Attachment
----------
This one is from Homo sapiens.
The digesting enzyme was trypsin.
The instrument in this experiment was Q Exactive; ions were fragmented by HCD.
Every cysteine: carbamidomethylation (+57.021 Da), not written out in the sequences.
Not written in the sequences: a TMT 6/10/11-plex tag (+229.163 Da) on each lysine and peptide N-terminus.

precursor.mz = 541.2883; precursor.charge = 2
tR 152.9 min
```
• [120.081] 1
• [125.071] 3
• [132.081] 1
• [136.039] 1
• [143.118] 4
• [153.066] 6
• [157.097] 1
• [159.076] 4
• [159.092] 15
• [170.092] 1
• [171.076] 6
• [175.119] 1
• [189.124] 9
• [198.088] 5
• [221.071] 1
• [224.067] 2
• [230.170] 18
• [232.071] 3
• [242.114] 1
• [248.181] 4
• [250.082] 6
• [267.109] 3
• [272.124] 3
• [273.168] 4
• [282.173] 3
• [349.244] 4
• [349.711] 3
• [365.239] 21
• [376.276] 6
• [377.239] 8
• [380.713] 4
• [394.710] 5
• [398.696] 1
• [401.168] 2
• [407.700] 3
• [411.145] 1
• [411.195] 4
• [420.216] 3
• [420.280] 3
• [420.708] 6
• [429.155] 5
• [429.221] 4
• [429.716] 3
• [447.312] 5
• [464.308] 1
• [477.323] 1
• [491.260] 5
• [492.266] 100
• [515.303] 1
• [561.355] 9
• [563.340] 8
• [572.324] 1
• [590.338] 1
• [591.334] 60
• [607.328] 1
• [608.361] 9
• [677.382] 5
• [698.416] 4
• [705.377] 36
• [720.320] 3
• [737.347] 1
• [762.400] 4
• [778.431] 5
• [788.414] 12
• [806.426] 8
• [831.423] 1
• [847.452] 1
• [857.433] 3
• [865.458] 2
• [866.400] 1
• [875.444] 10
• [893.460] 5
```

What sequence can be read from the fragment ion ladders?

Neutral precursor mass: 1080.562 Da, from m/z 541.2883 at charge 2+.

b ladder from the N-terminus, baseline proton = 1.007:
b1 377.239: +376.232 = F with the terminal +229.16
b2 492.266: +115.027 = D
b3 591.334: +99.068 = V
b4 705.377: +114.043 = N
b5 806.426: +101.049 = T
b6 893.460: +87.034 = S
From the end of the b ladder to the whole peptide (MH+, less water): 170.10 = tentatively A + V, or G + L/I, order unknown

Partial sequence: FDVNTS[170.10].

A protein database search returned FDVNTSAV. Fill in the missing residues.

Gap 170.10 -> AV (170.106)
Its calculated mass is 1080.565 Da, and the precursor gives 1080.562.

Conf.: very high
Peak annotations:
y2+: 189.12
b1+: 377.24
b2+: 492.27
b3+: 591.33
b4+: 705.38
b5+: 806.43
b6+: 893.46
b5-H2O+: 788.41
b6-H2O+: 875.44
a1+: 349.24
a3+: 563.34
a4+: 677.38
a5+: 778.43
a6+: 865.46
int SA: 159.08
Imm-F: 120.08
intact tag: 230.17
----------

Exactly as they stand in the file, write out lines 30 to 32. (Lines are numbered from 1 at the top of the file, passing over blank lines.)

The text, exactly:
• [267.109] 3
• [272.124] 3
• [273.168] 4